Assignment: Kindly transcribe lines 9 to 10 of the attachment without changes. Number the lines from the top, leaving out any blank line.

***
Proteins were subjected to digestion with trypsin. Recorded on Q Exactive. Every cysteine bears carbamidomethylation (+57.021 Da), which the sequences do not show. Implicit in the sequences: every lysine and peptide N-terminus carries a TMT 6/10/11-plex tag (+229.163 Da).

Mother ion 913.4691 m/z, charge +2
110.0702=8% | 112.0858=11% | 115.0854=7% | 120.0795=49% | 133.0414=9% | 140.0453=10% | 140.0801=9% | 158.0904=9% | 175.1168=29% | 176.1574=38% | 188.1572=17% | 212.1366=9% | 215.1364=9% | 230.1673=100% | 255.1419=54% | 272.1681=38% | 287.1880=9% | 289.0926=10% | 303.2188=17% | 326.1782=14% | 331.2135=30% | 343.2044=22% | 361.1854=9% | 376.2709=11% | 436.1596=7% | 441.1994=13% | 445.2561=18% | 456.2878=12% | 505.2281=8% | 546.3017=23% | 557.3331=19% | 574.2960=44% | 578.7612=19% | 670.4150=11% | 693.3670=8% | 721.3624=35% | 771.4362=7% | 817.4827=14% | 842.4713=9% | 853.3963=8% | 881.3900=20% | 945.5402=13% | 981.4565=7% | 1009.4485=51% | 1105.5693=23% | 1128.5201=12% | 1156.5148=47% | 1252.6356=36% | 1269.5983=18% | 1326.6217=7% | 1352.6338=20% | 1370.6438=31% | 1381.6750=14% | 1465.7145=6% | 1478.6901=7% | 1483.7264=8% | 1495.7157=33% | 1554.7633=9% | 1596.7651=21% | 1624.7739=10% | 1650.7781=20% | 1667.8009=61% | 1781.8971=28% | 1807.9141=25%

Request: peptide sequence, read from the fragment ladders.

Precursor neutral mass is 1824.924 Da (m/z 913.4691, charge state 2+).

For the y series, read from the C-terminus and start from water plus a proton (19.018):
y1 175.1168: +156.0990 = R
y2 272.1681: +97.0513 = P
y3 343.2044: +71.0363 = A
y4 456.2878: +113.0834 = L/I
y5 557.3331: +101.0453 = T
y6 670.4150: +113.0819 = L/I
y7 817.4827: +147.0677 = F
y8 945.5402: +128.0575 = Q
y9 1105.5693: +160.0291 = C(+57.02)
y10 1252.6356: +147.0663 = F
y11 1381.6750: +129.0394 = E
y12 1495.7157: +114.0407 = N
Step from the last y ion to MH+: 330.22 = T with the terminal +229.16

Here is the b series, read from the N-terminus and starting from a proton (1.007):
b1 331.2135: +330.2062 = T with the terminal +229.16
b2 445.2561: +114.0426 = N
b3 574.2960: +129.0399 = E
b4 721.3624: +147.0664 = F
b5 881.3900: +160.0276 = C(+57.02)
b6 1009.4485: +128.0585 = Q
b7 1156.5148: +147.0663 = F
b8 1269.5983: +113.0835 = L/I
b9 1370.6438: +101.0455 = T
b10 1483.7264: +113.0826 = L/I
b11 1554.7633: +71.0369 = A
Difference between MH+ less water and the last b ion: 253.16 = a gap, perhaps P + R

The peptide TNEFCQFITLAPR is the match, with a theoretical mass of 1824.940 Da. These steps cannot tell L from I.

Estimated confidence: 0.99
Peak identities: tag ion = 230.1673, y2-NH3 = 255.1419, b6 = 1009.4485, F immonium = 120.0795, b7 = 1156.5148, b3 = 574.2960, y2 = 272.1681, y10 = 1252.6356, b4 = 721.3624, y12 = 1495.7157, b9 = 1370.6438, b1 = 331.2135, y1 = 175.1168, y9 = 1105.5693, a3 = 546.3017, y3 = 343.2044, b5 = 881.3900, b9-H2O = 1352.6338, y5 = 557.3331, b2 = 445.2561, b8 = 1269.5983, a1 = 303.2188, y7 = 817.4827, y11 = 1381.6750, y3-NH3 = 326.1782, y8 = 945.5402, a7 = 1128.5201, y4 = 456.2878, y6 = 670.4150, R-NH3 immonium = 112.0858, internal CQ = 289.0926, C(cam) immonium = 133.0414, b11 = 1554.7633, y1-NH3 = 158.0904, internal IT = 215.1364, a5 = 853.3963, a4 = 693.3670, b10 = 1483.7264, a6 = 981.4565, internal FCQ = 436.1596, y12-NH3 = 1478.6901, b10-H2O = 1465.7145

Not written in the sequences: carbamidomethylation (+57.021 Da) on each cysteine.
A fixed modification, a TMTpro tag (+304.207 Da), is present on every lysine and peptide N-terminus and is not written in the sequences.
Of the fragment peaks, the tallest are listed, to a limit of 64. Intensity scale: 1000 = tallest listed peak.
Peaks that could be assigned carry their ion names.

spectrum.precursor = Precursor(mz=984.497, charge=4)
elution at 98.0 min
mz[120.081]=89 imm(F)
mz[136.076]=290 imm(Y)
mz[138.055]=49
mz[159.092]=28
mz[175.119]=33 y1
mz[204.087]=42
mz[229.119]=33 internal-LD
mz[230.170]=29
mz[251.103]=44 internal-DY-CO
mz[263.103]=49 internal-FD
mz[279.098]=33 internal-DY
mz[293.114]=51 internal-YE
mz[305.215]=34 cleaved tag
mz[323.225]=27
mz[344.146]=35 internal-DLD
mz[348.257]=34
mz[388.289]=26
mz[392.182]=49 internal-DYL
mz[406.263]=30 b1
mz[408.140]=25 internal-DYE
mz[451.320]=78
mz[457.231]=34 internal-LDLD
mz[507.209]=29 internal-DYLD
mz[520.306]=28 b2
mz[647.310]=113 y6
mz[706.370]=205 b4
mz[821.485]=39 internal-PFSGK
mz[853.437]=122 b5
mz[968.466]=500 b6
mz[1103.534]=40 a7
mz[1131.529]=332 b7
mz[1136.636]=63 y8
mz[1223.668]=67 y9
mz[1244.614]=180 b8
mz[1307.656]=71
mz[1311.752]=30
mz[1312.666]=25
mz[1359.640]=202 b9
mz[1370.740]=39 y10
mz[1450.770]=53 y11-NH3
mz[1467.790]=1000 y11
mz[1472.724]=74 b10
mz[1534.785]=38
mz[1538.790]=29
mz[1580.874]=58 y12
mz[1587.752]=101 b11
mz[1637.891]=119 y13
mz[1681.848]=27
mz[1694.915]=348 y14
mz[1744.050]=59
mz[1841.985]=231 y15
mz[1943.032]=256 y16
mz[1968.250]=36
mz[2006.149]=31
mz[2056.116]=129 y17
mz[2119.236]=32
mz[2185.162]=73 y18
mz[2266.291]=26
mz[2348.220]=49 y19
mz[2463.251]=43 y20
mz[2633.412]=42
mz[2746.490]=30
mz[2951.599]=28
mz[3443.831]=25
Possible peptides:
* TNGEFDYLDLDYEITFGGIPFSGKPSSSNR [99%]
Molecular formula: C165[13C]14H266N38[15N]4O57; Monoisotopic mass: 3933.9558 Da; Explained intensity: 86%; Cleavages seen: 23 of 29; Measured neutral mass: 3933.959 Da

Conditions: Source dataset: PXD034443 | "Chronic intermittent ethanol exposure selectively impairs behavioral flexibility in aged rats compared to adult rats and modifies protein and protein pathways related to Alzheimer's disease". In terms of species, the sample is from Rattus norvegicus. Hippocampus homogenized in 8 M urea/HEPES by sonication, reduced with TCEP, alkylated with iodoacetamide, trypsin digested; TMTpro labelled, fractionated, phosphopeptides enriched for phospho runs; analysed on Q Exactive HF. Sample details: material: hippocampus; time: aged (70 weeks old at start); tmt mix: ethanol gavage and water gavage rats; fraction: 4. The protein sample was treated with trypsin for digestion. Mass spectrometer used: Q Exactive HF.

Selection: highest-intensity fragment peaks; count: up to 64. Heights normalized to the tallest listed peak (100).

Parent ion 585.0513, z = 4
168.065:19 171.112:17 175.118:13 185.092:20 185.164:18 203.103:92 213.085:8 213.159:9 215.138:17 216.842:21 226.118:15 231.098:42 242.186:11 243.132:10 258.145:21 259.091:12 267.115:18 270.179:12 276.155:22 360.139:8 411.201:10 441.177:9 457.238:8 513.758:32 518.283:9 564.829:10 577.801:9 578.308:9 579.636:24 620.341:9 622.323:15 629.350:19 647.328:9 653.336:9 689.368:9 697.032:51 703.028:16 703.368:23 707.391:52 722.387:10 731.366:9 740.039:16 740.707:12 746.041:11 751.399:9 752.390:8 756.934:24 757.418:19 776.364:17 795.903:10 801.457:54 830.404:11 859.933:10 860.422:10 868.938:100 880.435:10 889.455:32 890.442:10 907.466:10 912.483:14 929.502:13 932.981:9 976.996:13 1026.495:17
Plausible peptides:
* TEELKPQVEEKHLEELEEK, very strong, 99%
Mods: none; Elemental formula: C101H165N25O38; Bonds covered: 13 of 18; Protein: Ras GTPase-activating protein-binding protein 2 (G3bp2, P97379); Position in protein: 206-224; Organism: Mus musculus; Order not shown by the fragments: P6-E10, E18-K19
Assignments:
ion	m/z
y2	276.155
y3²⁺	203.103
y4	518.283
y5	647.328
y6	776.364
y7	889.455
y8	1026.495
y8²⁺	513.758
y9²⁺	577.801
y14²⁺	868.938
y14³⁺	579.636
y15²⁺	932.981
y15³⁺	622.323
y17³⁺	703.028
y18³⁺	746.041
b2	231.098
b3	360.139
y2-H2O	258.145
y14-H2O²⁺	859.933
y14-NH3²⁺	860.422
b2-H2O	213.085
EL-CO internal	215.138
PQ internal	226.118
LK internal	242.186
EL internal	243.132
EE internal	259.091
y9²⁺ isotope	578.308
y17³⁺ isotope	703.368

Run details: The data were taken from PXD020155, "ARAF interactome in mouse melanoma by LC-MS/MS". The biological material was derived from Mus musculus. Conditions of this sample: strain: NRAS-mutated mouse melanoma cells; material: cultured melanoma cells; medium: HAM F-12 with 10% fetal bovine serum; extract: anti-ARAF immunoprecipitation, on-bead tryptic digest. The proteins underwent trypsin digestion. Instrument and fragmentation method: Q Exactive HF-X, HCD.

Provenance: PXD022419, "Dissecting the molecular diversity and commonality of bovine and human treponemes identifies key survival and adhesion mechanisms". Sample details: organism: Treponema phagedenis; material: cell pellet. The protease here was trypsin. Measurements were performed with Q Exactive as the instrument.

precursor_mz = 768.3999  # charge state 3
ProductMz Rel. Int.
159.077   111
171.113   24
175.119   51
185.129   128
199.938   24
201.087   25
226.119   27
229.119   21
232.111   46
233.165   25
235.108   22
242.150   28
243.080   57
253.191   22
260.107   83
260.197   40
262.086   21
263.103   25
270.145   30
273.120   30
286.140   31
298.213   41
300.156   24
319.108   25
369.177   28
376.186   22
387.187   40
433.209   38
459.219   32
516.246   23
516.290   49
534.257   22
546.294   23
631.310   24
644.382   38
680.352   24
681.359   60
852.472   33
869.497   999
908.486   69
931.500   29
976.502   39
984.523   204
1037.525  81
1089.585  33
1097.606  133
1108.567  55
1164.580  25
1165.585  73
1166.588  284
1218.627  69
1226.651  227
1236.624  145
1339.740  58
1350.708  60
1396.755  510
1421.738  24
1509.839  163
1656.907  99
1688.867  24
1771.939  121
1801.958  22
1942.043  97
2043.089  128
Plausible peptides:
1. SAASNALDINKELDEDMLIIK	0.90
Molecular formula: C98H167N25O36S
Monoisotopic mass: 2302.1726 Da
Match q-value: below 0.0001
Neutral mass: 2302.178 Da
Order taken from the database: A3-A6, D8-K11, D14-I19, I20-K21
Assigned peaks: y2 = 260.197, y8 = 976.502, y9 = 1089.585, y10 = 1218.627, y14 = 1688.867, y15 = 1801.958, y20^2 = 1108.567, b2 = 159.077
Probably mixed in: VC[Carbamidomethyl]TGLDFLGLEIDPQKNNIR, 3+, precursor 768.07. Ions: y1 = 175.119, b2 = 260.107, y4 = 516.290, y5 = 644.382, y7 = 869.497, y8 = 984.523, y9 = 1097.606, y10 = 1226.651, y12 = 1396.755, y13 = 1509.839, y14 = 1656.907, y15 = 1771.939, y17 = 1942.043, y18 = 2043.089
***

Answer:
y3 343.2044: +71.0363 = A
y4 456.2878: +113.0834 = L/I